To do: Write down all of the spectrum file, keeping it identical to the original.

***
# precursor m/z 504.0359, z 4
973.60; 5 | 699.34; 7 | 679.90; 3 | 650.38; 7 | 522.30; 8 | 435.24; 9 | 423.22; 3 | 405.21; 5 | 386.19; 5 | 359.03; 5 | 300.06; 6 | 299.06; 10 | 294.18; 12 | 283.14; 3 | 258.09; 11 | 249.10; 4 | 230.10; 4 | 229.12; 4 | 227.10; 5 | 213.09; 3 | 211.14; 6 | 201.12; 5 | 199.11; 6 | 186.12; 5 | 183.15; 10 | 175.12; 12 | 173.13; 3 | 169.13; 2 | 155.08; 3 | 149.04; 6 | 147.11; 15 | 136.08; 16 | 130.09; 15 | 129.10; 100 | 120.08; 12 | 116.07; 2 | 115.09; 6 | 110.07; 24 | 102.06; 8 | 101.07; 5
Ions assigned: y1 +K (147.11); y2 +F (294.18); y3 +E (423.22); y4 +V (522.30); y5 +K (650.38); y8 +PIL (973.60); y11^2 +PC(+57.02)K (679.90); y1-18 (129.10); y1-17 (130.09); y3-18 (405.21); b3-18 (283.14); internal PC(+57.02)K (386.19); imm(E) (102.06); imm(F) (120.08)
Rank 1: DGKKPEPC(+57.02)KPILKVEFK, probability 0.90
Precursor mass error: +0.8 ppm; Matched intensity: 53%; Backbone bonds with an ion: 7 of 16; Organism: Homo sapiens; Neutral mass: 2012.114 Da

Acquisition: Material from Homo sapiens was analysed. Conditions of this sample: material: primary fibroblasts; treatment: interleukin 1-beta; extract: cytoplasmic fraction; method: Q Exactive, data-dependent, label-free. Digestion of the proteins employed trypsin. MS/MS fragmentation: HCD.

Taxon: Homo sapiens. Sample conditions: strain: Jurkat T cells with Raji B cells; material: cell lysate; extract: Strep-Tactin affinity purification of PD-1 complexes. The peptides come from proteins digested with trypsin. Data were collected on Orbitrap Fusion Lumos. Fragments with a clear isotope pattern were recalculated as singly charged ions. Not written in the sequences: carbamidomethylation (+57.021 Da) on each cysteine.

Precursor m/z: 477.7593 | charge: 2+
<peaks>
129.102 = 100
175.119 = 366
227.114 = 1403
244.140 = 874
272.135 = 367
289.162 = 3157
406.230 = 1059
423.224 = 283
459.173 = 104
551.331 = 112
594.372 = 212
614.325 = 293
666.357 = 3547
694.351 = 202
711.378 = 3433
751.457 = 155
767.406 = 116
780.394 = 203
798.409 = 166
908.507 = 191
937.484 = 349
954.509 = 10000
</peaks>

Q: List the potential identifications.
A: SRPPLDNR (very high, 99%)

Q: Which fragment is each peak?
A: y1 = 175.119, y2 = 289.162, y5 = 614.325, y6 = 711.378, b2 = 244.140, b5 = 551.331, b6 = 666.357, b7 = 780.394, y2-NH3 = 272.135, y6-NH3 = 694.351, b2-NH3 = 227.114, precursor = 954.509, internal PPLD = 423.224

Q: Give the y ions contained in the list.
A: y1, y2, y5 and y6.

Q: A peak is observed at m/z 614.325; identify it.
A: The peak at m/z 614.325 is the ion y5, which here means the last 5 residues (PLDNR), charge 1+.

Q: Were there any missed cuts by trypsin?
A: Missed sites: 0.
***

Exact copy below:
# precursor m/z 504.0359, z 4
973.60; 5 | 699.34; 7 | 679.90; 3 | 650.38; 7 | 522.30; 8 | 435.24; 9 | 423.22; 3 | 405.21; 5 | 386.19; 5 | 359.03; 5 | 300.06; 6 | 299.06; 10 | 294.18; 12 | 283.14; 3 | 258.09; 11 | 249.10; 4 | 230.10; 4 | 229.12; 4 | 227.10; 5 | 213.09; 3 | 211.14; 6 | 201.12; 5 | 199.11; 6 | 186.12; 5 | 183.15; 10 | 175.12; 12 | 173.13; 3 | 169.13; 2 | 155.08; 3 | 149.04; 6 | 147.11; 15 | 136.08; 16 | 130.09; 15 | 129.10; 100 | 120.08; 12 | 116.07; 2 | 115.09; 6 | 110.07; 24 | 102.06; 8 | 101.07; 5
Ions assigned: y1 +K (147.11); y2 +F (294.18); y3 +E (423.22); y4 +V (522.30); y5 +K (650.38); y8 +PIL (973.60); y11^2 +PC(+57.02)K (679.90); y1-18 (129.10); y1-17 (130.09); y3-18 (405.21); b3-18 (283.14); internal PC(+57.02)K (386.19); imm(E) (102.06); imm(F) (120.08)
Rank 1: DGKKPEPC(+57.02)KPILKVEFK, probability 0.90
Precursor mass error: +0.8 ppm; Matched intensity: 53%; Backbone bonds with an ion: 7 of 16; Organism: Homo sapiens; Neutral mass: 2012.114 Da

Acquisition: Material from Homo sapiens was analysed. Conditions of this sample: material: primary fibroblasts; treatment: interleukin 1-beta; extract: cytoplasmic fraction; method: Q Exactive, data-dependent, label-free. Digestion of the proteins employed trypsin. MS/MS fragmentation: HCD.

Taxon: Homo sapiens. Sample conditions: strain: Jurkat T cells with Raji B cells; material: cell lysate; extract: Strep-Tactin affinity purification of PD-1 complexes. The peptides come from proteins digested with trypsin. Data were collected on Orbitrap Fusion Lumos. Fragments with a clear isotope pattern were recalculated as singly charged ions. Not written in the sequences: carbamidomethylation (+57.021 Da) on each cysteine.

Precursor m/z: 477.7593 | charge: 2+
<peaks>
129.102 = 100
175.119 = 366
227.114 = 1403
244.140 = 874
272.135 = 367
289.162 = 3157
406.230 = 1059
423.224 = 283
459.173 = 104
551.331 = 112
594.372 = 212
614.325 = 293
666.357 = 3547
694.351 = 202
711.378 = 3433
751.457 = 155
767.406 = 116
780.394 = 203
798.409 = 166
908.507 = 191
937.484 = 349
954.509 = 10000
</peaks>

Q: List the potential identifications.
A: SRPPLDNR (very high, 99%)

Q: Which fragment is each peak?
A: y1 = 175.119, y2 = 289.162, y5 = 614.325, y6 = 711.378, b2 = 244.140, b5 = 551.331, b6 = 666.357, b7 = 780.394, y2-NH3 = 272.135, y6-NH3 = 694.351, b2-NH3 = 227.114, precursor = 954.509, internal PPLD = 423.224

Q: Give the y ions contained in the list.
A: y1, y2, y5 and y6.

Q: A peak is observed at m/z 614.325; identify it.
A: The peak at m/z 614.325 is the ion y5, which here means the last 5 residues (PLDNR), charge 1+.

Q: Were there any missed cuts by trypsin?
A: Missed sites: 0.